Ridge Expansion and Onlay Ridge Augmentation
In severe cases, the ridge has been resorbed and has become atrophic requiring that a bone graft be placed, to increase ridge height and/or width, prior to implant placement. These techniques are used to restore the lost bone dimension when the jaw ridge gets too thin to place conventional implants. In the ridge expansion procedure, the bony ridge of the jaw is expanded by mechanical means and bone graft material is placed within the confines of the newly contoured jaw bone. For the onlay ridge augmentation procedure, bone graft material is placed adjacent to the bone defect and covered with a collagen membrane. With both techniques, the bone graft material is allowed to mature for a few months before placing the implant.
INFUSE (Recombinant Human Bone Morphogenetic Protein Type 2)
This material consists of two parts; a protein found in everyone’s body plus a natural collagen carrier. The protein ingredient is a synthetic version of a protein that the body uses to regulate bone growth and healing. The collagen carrier releases the protein slowly over time and provides a framework for new bone to grow into as it is absorbed and replaced by the new bone. Using INFUSE Bone Graft, eliminates the need for a second surgical site to harvest the patients “own bone” while still achieving natural bone growth from the patient directly.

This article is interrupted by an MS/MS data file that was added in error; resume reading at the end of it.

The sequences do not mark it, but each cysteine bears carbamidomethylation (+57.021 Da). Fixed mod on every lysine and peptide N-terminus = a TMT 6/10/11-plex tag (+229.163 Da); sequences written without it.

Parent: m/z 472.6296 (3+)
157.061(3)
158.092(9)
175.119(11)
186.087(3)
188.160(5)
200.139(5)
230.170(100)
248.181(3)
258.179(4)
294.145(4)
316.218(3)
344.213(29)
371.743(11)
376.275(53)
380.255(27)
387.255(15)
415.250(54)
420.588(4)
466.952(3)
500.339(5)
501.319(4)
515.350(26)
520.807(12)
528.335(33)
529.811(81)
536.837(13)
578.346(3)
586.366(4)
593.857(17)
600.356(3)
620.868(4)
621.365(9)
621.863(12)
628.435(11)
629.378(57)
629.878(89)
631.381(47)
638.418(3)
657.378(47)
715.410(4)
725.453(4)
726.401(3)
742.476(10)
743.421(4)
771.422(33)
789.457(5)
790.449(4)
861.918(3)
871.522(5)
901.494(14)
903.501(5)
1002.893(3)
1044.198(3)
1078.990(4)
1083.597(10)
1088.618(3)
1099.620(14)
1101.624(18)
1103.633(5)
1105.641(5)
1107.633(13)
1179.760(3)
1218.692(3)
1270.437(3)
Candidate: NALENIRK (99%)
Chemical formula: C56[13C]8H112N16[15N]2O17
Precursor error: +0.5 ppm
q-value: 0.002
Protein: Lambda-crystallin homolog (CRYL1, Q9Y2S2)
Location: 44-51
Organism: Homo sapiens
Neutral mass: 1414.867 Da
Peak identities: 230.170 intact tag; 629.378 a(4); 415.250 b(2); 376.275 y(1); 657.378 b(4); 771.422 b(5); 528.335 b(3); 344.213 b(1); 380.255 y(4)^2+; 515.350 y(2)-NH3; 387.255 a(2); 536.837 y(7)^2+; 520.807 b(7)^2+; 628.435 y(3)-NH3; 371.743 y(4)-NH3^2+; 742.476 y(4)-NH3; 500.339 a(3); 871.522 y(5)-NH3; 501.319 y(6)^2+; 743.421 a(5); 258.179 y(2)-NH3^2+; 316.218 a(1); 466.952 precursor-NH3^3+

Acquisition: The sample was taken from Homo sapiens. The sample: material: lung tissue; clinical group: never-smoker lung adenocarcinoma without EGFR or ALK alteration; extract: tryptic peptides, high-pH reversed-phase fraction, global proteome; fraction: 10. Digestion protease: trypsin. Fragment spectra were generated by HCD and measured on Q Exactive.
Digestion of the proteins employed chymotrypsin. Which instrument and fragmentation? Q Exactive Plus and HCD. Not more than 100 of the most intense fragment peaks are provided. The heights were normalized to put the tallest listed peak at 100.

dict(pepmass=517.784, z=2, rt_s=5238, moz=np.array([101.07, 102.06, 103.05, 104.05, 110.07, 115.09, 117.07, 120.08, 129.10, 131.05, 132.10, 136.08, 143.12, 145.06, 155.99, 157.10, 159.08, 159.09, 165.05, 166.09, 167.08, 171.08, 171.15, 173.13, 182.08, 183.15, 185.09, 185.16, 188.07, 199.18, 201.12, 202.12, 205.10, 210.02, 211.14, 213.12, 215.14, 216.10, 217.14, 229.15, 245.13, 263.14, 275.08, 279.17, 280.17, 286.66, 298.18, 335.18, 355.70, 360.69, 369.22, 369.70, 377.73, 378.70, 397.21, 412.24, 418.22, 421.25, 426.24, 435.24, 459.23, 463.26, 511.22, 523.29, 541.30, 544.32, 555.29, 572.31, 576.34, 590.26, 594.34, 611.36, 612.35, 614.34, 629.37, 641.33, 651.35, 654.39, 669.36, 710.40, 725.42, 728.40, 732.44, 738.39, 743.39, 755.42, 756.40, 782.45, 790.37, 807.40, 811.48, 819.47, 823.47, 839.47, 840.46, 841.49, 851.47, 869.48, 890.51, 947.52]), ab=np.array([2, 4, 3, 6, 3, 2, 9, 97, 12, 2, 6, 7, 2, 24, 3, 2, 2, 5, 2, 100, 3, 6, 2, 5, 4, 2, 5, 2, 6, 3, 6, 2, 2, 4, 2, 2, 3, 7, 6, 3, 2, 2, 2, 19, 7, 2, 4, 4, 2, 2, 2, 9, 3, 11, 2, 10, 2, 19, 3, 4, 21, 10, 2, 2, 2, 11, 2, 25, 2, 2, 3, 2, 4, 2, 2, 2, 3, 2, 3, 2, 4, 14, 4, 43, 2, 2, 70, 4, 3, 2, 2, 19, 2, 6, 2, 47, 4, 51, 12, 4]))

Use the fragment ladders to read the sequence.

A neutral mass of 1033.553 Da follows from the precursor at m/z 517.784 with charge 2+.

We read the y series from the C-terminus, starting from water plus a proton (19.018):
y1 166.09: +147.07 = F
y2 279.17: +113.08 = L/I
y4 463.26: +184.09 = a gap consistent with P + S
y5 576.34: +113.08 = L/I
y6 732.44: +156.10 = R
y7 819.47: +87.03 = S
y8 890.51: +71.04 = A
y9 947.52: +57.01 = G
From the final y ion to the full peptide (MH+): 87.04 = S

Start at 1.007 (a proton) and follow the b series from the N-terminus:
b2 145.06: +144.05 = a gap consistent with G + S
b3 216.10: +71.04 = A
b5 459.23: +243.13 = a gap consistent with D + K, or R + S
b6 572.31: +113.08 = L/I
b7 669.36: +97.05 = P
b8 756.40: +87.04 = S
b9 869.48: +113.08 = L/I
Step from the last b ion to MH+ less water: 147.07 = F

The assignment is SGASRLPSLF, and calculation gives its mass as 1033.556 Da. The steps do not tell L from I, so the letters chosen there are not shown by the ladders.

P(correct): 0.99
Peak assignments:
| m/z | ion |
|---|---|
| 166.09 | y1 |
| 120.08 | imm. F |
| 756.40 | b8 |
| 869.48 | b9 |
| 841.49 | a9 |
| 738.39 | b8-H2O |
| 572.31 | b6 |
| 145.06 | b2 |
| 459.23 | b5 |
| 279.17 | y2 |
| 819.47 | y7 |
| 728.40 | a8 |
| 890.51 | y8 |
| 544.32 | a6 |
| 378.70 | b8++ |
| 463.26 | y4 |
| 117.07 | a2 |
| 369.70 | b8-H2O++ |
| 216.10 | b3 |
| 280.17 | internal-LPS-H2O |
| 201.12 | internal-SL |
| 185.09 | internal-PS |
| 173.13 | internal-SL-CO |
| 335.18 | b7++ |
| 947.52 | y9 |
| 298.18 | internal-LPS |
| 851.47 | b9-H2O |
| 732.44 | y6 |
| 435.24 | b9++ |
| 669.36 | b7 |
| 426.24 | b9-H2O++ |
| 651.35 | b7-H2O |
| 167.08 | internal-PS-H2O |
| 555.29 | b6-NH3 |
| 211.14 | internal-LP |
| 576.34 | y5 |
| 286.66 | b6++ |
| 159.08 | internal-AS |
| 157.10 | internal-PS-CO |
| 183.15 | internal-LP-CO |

All of these procedures mentioned above, may be performed separately or together, depending upon the individual’s condition. As stated earlier, there are several areas of the body that are suitable for attaining bone grafts. In the maxillofacial region, bone grafts can be taken from inside the mouth, in the area of the chin or third molar region, or in the upper jaw behind the last tooth. In more extensive situations, a greater quantity of bone can be attained from the hip or other skeletal regions. In many cases, we can use allograft material to implement bone grafting for dental implants. This bone is prepared from cadavers and used to promote the patient’s own bone to grow into the repair site. It is quite effective and very safe. Synthetic materials can also be used to stimulate bone formation as well as the use of recombinant proteins (Infuse.) We can even use factors from your own blood to accelerate and promote bone formation in graft areas (Platelet Rich Plasma.)
Learn More About Bone Grafting
For more information, or to schedule a consultation appointment, call our offices in West Orange NJ at West Orange Office Phone Number 973-736-7616, West Caldwell NJ at 973-575-8575 or Parsippany NJ at 973-335-3777.